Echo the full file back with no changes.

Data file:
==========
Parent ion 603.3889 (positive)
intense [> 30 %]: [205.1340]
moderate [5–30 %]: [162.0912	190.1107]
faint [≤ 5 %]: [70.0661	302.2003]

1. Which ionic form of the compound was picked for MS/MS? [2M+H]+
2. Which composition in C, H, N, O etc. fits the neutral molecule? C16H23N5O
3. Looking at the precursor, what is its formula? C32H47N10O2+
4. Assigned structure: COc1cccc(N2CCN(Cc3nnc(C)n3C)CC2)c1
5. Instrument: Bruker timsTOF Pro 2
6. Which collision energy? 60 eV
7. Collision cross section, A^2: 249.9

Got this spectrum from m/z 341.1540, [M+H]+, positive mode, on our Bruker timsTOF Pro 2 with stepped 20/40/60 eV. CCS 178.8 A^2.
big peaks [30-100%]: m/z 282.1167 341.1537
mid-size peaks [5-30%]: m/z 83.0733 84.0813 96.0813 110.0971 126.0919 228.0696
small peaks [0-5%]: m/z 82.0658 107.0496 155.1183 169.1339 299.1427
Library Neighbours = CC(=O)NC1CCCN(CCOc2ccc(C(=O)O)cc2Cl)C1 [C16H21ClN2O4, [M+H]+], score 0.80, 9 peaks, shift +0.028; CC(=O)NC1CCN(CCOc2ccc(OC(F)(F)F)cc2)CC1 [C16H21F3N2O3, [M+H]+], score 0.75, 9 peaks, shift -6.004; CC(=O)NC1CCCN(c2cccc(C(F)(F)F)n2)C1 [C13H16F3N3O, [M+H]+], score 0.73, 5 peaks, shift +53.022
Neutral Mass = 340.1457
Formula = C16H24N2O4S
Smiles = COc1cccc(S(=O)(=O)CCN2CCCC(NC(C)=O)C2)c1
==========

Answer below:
Parent ion 603.3889 (positive)
intense [> 30 %]: [205.1340]
moderate [5–30 %]: [162.0912	190.1107]
faint [≤ 5 %]: [70.0661	302.2003]

1. Which ionic form of the compound was picked for MS/MS? [2M+H]+
2. Which composition in C, H, N, O etc. fits the neutral molecule? C16H23N5O
3. Looking at the precursor, what is its formula? C32H47N10O2+
4. Assigned structure: COc1cccc(N2CCN(Cc3nnc(C)n3C)CC2)c1
5. Instrument: Bruker timsTOF Pro 2
6. Which collision energy? 60 eV
7. Collision cross section, A^2: 249.9

Got this spectrum from m/z 341.1540, [M+H]+, positive mode, on our Bruker timsTOF Pro 2 with stepped 20/40/60 eV. CCS 178.8 A^2.
big peaks [30-100%]: m/z 282.1167 341.1537
mid-size peaks [5-30%]: m/z 83.0733 84.0813 96.0813 110.0971 126.0919 228.0696
small peaks [0-5%]: m/z 82.0658 107.0496 155.1183 169.1339 299.1427
Library Neighbours = CC(=O)NC1CCCN(CCOc2ccc(C(=O)O)cc2Cl)C1 [C16H21ClN2O4, [M+H]+], score 0.80, 9 peaks, shift +0.028; CC(=O)NC1CCN(CCOc2ccc(OC(F)(F)F)cc2)CC1 [C16H21F3N2O3, [M+H]+], score 0.75, 9 peaks, shift -6.004; CC(=O)NC1CCCN(c2cccc(C(F)(F)F)n2)C1 [C13H16F3N3O, [M+H]+], score 0.73, 5 peaks, shift +53.022
Neutral Mass = 340.1457
Formula = C16H24N2O4S
Smiles = COc1cccc(S(=O)(=O)CCN2CCCC(NC(C)=O)C2)c1